The runaway hit from New York City has made its way to Austin, complete with a rainbow sprinkle pool, banana forest and bright-pink-everything exterior. The Museum of Ice Cream is a favorite of major celebrities—Beyoncé, Ryan Reynolds and the Kardashian Krew have all been spotted at the New York Location. The whimsical museum promises an undisclosed "Texas twist" at its new Austin location, which also has an on-brand café that serves Museum of Ice Cream original treats. You didn't think you'd leave without ice cream, did you? Tickets run $39 per person.
The Selfie Galleries, 3220 Amy Donovan Plaza
Looking for a place to get that perfect summer selfie? Look no further, because the newly-opened Selfie Galleries has 20 wildly decorated different rooms to roam through, capturing an unforgettable photo of yourself and your faves in each one. The backdrops were made so you can flex your creative muscle and make some documented memories at the same time. The gallery also hosts mixers for all age groups so you can meet local Austinites in a safe setting. Tickets start at $20 for an hour, $40 for two, depending on how many people you bring along.
Wonderspaces, 1205 Sheldon Cove
The self-proclaimed "new home for extraordinary art," Wonderspaces is an interactive art gallery like you've never experienced before. With rotating exhibits that you can touch, Instagram and ogle, the artwork is designed for everyone to create their own unique experience when visiting. Virtual reality, a house of mirrors, anonymous conversations and a dragon made of teabags are just a few of the wild installations that make this museum what it is—plus, you can enjoy some local brews at the Wonderspaces Bar. Adults can visit for $24, kids for $15 or you can get an annual pass for $99 and visit each new piece.
Milk Bar Bakery, delivery only
Maybe you want an experience without the outing. Thanks to ghost kitchens, the brainchild of Christina Tosi came all the way from The Big Apple to the Lone Star State. The well-celebrated Milk Bar Bakery is now available in Austin through third-party delivery only, meaning you can get the full line of milk bar cookies, bar pie, truffle crumb cakes and its famous layered birthday cakes through UberEats, GrubHub, DoorDash and Postmates only. If you haven't had these rich cookies yet, it's time to fire up that delivery app and get to ordering!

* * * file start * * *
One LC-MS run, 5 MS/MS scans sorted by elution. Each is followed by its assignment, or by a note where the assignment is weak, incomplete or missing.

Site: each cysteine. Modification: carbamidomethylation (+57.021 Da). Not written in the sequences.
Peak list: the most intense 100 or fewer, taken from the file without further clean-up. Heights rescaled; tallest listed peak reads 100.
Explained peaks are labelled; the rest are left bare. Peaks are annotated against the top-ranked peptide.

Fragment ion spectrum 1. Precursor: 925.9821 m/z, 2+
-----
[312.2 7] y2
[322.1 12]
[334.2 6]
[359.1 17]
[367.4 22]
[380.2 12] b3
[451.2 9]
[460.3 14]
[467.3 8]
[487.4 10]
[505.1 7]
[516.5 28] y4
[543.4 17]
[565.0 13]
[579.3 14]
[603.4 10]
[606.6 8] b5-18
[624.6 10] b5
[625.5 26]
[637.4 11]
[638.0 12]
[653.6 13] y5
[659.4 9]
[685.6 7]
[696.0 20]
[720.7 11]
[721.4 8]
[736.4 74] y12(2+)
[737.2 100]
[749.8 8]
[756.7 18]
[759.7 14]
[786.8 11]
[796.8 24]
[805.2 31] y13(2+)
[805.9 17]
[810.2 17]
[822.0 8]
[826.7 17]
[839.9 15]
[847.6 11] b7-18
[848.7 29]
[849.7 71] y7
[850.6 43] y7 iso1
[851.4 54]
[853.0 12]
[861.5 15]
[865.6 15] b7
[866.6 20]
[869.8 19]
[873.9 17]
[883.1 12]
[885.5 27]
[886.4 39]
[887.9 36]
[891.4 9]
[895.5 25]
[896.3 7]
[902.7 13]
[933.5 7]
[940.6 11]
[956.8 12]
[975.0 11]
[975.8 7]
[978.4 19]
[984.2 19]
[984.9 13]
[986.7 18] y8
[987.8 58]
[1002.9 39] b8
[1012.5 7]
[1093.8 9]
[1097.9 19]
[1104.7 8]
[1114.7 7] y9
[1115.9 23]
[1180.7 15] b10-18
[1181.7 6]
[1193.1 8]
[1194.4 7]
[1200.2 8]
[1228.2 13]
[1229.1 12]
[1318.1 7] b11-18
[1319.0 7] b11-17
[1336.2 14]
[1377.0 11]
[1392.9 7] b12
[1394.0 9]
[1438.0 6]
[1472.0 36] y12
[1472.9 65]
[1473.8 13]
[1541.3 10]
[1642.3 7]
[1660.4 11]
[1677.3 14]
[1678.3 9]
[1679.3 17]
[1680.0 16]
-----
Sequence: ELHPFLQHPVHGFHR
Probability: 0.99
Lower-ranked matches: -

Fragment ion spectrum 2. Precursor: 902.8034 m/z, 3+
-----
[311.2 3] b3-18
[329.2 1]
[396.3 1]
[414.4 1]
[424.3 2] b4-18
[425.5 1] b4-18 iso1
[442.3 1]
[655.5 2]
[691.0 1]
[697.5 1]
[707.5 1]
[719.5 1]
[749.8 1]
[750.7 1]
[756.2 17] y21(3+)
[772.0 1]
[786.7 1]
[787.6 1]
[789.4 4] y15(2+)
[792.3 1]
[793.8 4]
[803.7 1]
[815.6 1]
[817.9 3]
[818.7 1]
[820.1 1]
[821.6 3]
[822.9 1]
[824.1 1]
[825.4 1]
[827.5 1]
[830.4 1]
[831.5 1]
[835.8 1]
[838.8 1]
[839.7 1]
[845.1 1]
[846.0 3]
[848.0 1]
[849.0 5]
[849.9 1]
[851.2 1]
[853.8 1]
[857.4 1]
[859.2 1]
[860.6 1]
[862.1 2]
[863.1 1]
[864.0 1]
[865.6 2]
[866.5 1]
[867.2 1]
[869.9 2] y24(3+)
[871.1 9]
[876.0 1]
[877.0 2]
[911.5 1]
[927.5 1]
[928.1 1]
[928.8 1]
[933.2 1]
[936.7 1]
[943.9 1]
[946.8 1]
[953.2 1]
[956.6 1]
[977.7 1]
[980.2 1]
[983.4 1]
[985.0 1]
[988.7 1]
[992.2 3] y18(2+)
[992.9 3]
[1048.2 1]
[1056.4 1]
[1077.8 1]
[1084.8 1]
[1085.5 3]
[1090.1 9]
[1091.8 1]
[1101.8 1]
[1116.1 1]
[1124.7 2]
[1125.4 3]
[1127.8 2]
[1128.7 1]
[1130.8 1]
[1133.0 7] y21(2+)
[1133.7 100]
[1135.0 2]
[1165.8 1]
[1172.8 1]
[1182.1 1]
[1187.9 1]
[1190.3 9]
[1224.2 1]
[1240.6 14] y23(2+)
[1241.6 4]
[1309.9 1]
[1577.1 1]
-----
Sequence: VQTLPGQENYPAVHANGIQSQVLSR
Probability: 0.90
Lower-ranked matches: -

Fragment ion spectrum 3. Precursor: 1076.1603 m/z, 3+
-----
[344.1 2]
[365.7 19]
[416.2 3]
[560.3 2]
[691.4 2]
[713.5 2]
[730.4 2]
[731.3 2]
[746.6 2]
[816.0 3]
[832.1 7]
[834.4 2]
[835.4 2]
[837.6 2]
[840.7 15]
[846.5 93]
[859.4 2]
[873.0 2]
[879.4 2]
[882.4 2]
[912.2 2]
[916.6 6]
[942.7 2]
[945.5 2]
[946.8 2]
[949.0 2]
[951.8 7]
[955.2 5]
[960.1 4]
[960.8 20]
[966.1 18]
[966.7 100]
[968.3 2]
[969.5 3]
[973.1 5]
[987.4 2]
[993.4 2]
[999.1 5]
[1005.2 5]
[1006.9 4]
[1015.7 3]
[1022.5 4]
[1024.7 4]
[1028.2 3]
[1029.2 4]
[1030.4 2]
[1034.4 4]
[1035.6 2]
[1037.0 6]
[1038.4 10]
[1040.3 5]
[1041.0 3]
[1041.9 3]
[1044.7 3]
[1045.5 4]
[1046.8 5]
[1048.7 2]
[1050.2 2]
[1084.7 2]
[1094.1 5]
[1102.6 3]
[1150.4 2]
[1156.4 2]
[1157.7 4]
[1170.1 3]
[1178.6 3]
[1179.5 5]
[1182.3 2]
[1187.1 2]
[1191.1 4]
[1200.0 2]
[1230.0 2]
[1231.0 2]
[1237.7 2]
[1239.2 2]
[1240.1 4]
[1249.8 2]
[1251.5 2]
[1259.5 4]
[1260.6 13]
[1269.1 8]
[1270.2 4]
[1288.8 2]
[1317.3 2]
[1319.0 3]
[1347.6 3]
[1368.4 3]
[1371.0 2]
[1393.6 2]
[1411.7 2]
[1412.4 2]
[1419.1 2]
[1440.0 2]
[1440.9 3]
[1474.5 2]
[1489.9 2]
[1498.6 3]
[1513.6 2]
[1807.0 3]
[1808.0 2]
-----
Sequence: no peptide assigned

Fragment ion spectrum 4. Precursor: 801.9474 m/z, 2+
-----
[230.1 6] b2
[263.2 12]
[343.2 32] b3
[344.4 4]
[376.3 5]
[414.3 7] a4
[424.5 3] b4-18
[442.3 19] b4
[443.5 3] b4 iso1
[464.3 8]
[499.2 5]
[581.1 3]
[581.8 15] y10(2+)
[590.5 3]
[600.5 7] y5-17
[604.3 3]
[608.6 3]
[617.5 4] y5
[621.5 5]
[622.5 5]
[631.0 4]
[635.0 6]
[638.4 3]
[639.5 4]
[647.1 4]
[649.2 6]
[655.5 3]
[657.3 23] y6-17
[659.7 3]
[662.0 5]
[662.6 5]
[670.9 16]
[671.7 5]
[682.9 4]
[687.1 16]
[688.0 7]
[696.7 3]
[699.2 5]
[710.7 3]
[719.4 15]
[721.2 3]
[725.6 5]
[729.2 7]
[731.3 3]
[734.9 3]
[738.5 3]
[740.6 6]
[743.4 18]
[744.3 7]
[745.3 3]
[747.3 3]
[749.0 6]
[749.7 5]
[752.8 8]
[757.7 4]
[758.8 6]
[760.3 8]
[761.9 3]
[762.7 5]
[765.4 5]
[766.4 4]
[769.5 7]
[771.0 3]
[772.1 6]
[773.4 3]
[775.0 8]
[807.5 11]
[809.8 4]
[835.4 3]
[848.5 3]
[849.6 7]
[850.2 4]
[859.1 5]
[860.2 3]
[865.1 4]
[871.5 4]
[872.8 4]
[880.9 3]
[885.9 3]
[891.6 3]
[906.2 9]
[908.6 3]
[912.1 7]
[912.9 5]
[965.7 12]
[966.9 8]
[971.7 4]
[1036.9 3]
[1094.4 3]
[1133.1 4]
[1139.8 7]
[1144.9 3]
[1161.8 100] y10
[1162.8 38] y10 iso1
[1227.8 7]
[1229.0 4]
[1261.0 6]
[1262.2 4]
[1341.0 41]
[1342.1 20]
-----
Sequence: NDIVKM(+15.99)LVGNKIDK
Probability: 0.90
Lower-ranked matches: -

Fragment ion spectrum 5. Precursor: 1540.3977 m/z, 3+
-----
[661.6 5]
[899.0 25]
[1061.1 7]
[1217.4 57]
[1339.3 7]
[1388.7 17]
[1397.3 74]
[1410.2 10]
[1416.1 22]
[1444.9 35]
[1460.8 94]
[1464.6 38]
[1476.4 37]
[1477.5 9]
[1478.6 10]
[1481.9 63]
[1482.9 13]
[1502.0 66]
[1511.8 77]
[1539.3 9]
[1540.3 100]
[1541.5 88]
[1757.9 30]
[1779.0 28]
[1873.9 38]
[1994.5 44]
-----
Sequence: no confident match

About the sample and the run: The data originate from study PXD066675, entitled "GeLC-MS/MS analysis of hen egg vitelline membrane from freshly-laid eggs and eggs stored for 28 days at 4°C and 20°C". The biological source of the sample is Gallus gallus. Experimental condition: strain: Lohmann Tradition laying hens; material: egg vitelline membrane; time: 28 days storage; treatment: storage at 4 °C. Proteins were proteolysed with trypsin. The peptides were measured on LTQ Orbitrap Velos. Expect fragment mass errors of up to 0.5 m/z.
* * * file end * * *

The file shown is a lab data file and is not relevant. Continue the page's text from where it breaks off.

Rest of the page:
Soak up the rest of summer while you can!
- 1 1/12 oz sweet pepper-infused Tito's Handmade Vodka
- 3 oz soda water
- 1 oz grapefruit juice
- 1/2 oz lime juice
- 1/4 oz simple syrup
The Biden administration is asking cities and states to use pandemic relief funds to pay residents $100 to get vaccinated. Meanwhile, Texas Gov. Greg Abbott reaffirmed prohibitions on pandemic protocols in a new executive order issued on Thursday.
The order emphasizes that "the path forward relies on personal responsibility rather than government mandates," according to a press release. It outlaws government entities from requiring employees to be vaccinated or individuals to provide proof of vaccination and upholds previous orders restricting government entities' ability to impose pandemic protocols.
Local public health and elected officials have asked all Austinites to wear masks indoors, regardless of vaccination status, and unvaccinated individuals to avoid nonessential trips last week given the rising number of local confirmed cases and related hospitalizations in recent weeks. But it is not enforceable under Abbott's order.
The seven-day moving average of new hospital admissions in the five-county Austin metro has more than quintupled since the beginning of July and is now 47.4. The threshold for Stage 5 is 50, according to Austin Public Health's risk-based guidelines.
Despite these trends, Abbott stands firm in his commitment to avoid new statewide mandates and to prohibit local government entities from issuing any of their own.
"Texans have mastered the safe practices that help to prevent and avoid the spread of COVID-19," he said in a statement. "They have the individual right and responsibility to decide for themselves and their children whether they will wear masks, open their businesses and engage in leisure activities."
Public health officials have attributed the current spike to the more contagious Delta variant and unmitigated spread among unvaccinated individuals. Abbott encouraged Texans to get vaccinated if they haven't already but affirmed that it would never be required by the state in his statement.
An increasing number of Austin-area employers—including Ascension Seton, Baylor Scott & White Health, Facebook and the Department of Veterans Affairs—have announced new vaccine requirements in recent days. Austin Mayor Steve Adler asked the city manager to enact a similar requirement on Wednesday, but the city is unable to do so due to an executive order issued by Abbott in April.